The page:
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21 June 2013

Royal Palace - Phnom Penh, Cambodia

The last weekend of May brought with it a conveniently placed holiday for Vesak day which meant a long weekend.  Technically not really for me as I work Saturdays but my husband and I decided to each take a couple of days off work and go away somewhere.  Having not been away in the region for almost two years (our last trip being to Bali two summers ago) I was very excited to be going somewhere new.

As those who follow this blog will know my husband travels a lot for work.  One advantage of all this travelling though is that he collects a lot of air miles and it was with these that we decided to find some flights.  I was happy to go pretty much anywhere (even going back to Bali) but in the end we settled on a place neither of us had visited, Cambodia.  My husband has travelled extensively in Asia with work, far more than me and probably far more than I am ever likely too, but this was somewhere he hadn't been to either so it seemed the perfect choice.  Siem Reap seemed an obvious option but we found we couldn't get guaranteed flights using the miles and as we'd booked time off we wanted to be going somewhere and not run the risk of going nowhere.  We then stumbled across flights to Phnom Penh so opted for a visit to the capital city.  I have to admit I knew very little about what was there to do but having read a little more I was satisfied that this would be a great first place to visit in Cambodia.  

So on the Friday (Vesak day) we flew off to Phnom Penh.  Our first day was spent mainly wandering around the area near our hotel.  We were well placed near to the Royal Palace, Tonle Sap river and a wealth of eateries.  Our hotel was, although a little unfinished in places, very welcoming, clean and the service was fantastic.  In fact the service everywhere we went was brilliant.  I'd have no hesitation in staying there again if I were returning to Phnom Penh.

The Royal Palace was closed on the Friday so we decided to return on the Saturday.  If you are thinking of visiting please note it is only open from 7.30am - 11am and then again from 2pm - 5pm.  We went early in the morning but it was already incredibly hot, the sun very intense and there is not a lot of shelter so make sure you take sun cream.  Throughout our whole stay in Phnom Penh it was several degrees hotter than Singapore generally is and the difference was very noticeable at times!  



The Royal Palace is the residence of the Cambodian King, they have occupied it since the 1860's other than during and after the reign of the Khmer Rouge.  You enter the palace from the Sothearos Boulevard, easily the grandest road I saw in Phnom Penh and also the quietest.  Once inside all outside noises seem to disappear and you are immersed in a tranquil calm, even more so it seemed as we visited early in the morning.   

The palace was constructed when the capital of Cambodia was relocated from Oudong to Phnom Penh under King Norodom (there is a statue to him in the palace grounds) and the French protectorate in the mid-19th century.  It serves as a residence for the King (though the part he lives in is closed to the public), a venue for court ceremonies and as a symbol of the Kingdom.  Although the palace was sited in its present location in the 1860's it didn't attain its present form until around 1920.  Over time buildings have been added, expanded and demolished.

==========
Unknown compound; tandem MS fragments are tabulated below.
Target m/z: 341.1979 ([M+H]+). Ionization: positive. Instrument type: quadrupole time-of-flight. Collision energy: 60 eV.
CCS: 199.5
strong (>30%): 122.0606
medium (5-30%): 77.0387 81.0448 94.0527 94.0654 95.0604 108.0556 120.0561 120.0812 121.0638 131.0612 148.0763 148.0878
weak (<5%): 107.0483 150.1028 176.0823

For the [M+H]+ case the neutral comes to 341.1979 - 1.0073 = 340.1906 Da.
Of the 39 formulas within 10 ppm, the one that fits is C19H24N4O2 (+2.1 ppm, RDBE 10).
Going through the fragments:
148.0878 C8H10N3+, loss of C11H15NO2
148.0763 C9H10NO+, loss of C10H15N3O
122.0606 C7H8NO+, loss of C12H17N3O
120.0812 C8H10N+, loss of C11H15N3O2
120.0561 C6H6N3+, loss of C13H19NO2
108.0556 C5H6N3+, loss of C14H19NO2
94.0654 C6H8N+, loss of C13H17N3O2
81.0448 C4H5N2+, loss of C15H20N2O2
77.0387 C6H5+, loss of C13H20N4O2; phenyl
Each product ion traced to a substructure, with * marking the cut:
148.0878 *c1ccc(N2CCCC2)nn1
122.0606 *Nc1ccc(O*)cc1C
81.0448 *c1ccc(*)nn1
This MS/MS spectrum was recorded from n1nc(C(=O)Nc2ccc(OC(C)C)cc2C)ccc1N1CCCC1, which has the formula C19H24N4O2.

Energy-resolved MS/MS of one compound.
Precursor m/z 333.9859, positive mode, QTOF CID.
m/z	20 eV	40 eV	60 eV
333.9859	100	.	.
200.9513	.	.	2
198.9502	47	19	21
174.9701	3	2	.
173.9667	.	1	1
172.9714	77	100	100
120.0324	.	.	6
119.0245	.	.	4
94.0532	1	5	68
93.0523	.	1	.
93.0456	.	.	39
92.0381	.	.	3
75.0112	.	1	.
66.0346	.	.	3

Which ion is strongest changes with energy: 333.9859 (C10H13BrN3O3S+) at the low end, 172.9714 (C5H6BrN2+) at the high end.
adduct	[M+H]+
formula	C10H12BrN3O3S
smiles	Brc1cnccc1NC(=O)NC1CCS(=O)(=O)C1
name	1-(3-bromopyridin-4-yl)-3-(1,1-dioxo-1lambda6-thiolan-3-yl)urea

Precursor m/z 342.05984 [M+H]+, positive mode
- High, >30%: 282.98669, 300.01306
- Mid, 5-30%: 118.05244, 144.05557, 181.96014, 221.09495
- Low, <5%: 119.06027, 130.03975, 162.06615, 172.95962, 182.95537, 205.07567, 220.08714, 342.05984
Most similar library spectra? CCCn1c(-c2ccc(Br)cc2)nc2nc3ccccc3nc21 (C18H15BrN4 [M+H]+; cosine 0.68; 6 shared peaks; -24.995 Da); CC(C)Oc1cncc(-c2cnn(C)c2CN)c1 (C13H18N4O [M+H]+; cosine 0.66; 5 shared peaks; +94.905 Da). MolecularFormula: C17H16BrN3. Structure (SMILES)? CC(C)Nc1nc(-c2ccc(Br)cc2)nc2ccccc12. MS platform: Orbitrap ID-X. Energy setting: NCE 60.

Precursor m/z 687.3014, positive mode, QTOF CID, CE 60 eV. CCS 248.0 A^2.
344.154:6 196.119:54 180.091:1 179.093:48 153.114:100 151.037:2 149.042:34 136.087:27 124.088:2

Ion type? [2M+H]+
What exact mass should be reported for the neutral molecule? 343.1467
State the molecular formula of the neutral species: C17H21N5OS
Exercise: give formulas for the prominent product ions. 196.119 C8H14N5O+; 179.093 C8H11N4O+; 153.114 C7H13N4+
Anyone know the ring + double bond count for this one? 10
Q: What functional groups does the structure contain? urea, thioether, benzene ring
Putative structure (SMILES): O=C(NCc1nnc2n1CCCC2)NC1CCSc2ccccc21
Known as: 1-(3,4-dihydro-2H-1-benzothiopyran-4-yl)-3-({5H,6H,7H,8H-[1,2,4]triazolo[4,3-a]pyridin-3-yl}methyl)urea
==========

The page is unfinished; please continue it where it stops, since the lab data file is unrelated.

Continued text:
Attached to the palace compound is the Wat Preah Keo Morokat or the Silver Pagoda.  It has this name because of its silver tiled floor (there are 5329 tiles each weighing 1.125kg) and is where the King meets with monks, no monks live there however.  Ceremonies are performed there and it also has a collection of Buddhist and historical objects, including the 17th century 'Emerald Buddha'. 


As I wandered around I commented to my husband how it reminded me a lot of the Grand Palace in Bangkok.  I didn't think that surprising given the countries are neighbours and both have a large Buddhist population.  Having read a little more about the palace since I understand that it was constructed using both traditional Khmer architecture and Thai architecture, so maybe that's why I can see a resemblance.  It also features a number of European features and designs as well.  This includes the Napoleon iron pavilion, originally built for Empress Eugenie of France, Napoleon's wife in 1869 for use in the inauguration of the Suez canal.  It was a gift from France in 1876.


After you leave the palace compound and Silver pagoda you enter an area with a museum and more general information about Cambodia and its history and, of course, refreshment areas, toilets and a gift shop.  If you wish to you can see silk weaving exhibitions, a traditional Cambodian house and much more including an interesting (though quite long) video about Cambodia's history.


We opted not to have a guided tour and explore the place ourselves when we visited.  There is not much in the way of signage or information around so if you really want to learn a lot about the place and what you are seeing a guide may be a good choice.  Nonetheless though it was a great morning and the Royal Palace is definitely a must see on any trip to Phnom Penh.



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